All this has prompted Venice’s historical director, James Hagler, to develop a plan to celebrate the city’s rich history to attract more tourists, reports the Sarasota Herald Tribune. Hagler is planning a fundraiser Sept 21 at the Saltwater Cafe in Nokomis to raise money for the project.

The famed orthopedic surgeon was Dr. Fred Albee, who had pioneered bone grafting and other advances in orthopedic surgery, including a machine that helped with the grafting. Dr. Albee’s work helped many injured World War I veterans.

Dr. Fred Albee
The labor union, the Brotherhood of Locomotive Engineers, wanted to cash in on the land boom but it also envisioned “a place where the ordinary man could have a chance to get all that the rich have ever been able to get out of Florida.” The BLE built some hotels and buildings in the downtown business district, but lost its investment when the real estate market crashed.

But the city remains, and Nolan’s concept has survived. Nolan worked on plans for other cities in Florida (54 in all), including St. Petersburg. In the Sunshine City, though, his lofty ideals failed at the ballot box with only 13 per cent of the vote. Greed prevailed.

In his book, Visions of Eden, Rollins College professor R. Bruce Stephenson, recounts Nolan’s frustrating efforts in St. Petersburg. "It has been said and with reason," Nolan wrote, "that man is the only animal who desecrates the surroundings of his own habitation."

Last May, WEDU Channel 3 in Tampa aired a documentary, Venice Florida: Moving Forward by Looking Back, about Venice’s development in the 1920s.

Tuesday, September 14, 2010

Exploring Florida: It's a living!

Video on Kevin Mims' YouTube site. 

Kevin Mims has a remarkably enviable job. He gets paid to paddle Florida's most beautiful rivers, swim in refreshingly bubbly springs and explore natural caverns or underwater coral reefs, then shoot video and write on his blog about his experiences.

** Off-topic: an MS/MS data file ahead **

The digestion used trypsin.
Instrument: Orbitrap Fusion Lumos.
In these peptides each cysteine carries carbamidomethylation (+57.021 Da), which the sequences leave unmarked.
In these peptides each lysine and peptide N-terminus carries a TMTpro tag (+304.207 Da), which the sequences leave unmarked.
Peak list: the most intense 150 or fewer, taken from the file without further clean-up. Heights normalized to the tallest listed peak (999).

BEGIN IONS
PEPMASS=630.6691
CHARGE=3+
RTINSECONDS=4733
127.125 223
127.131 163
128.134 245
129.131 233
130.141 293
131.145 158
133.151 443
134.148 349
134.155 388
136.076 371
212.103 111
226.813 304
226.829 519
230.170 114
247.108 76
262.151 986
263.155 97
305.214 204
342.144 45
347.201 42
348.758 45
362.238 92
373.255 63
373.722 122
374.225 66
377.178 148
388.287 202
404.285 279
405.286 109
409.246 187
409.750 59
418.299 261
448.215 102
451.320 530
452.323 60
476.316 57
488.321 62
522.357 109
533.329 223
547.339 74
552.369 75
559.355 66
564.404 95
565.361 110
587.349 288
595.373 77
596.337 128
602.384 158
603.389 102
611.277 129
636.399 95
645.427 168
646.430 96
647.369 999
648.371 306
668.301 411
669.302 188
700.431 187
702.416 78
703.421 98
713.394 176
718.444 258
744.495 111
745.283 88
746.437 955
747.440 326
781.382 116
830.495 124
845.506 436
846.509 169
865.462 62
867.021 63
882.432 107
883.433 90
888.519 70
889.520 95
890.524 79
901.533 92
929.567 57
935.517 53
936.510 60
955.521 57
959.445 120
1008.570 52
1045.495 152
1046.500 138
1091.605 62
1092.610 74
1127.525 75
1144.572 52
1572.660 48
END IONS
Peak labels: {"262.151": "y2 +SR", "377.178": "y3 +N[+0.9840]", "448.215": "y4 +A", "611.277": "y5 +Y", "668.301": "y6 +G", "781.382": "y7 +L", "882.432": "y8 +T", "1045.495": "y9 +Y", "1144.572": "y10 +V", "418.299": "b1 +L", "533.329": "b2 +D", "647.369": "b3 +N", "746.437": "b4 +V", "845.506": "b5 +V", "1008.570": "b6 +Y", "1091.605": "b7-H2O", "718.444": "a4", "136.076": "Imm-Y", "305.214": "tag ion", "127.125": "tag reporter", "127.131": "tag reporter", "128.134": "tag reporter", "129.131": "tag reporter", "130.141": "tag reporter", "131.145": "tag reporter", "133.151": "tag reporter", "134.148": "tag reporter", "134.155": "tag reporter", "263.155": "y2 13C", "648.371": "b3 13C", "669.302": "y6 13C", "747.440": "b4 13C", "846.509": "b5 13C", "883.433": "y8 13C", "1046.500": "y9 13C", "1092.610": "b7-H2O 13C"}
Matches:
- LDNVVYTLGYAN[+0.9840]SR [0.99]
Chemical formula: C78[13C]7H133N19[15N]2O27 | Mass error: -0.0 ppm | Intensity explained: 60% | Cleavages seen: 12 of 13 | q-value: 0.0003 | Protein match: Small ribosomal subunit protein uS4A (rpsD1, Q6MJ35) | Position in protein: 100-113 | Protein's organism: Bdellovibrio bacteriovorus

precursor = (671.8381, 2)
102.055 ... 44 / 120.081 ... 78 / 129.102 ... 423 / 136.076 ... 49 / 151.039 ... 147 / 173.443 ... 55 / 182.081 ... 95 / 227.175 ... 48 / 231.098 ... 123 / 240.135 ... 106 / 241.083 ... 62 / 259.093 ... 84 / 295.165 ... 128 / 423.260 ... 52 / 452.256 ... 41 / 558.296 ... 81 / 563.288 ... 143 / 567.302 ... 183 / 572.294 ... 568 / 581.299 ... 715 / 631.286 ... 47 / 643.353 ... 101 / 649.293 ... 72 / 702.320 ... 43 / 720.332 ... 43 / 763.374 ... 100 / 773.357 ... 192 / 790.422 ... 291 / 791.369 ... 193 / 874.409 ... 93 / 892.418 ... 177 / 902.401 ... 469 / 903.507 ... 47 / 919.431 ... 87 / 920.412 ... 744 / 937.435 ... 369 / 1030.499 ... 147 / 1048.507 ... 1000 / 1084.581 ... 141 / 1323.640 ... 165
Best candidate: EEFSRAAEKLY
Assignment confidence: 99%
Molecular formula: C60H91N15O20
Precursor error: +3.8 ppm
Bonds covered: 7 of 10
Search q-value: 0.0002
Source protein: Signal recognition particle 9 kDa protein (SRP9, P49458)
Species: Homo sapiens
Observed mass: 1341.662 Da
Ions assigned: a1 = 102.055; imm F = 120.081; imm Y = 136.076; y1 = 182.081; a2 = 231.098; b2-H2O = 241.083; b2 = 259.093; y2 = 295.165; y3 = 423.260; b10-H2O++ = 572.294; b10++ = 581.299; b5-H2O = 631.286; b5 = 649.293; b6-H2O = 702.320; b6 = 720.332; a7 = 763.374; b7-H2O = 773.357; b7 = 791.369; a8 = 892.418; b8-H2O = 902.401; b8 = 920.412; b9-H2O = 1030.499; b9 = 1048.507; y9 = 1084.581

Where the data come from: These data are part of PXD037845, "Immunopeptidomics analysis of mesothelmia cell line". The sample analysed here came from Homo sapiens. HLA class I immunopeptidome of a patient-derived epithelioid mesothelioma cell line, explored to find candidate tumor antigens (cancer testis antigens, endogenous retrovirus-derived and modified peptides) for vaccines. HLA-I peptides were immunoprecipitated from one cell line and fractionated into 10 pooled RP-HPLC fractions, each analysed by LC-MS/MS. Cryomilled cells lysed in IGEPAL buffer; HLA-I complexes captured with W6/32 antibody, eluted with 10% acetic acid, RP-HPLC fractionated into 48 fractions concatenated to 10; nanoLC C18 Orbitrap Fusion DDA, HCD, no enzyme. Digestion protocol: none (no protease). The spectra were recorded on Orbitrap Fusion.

Mims is a Florida Insider for Visit Florida, the state's non-profit marketing operation. He's billed as an outdoors and nature expert on Web site, which makes a lot of sense. He's a native Floridian and an avid outdoors adventurer.

"Living in rural Florida, I'm always outside camping, hiking, biking and paddling all over the Sunshine State," Mims says on visitflorida. com. He grew up near Inverness and spent time as a youth exploring the Okefenokee Swamp in south Georgia.

The Palm Beach Post recently published a feature story on Mims after he stopped in West Palm on his way up the east coast from a trip to the Keys. He travels about 30,000 miles a year.

Monday, September 13, 2010

Deputies put gator in handcuffs

Pinellas County Sheriff's Office
Deputies put a rope around the gator's neck and attached handcuffs to it hind legs.
Pinellas sheriff's deputies handcuffed an alligator to keep it from causing damage as it thrashed about against a wall near an elementary school in Oldsmar, Tampa Bay's Fox News reported. A crossing guard spotted the 7.5-foot reptile about the time kids were walking to school. Deputies taped up the critter's mouth with electrical tape,and put a noose around its neck and waited for wildlife officials. But the rambunctious gator thrashed about with its tail so much that the deputies needed to restrain it.

In Tampa, a refuge for sea cows

Mwanner | Wikipedia
Scientists say manatees, which are protected under the Endangered Species Act, can die of starvation if their body temperature drops too low.

If Tampa officials want to move ahead with a $5.7 million project to improve the ecology of the lower Hillsborough River, they're going to have to keep the manatees toasty warm, the Tampa Tribune reports.

At issue is everything from having enough water to supply a thirsty city and helping the river rebound from years of degradation to - and this was the sticking point - protecting the herds of sea cows that seek out the warm waters of Sulphur Springs each winter.

The solution? A thermometer.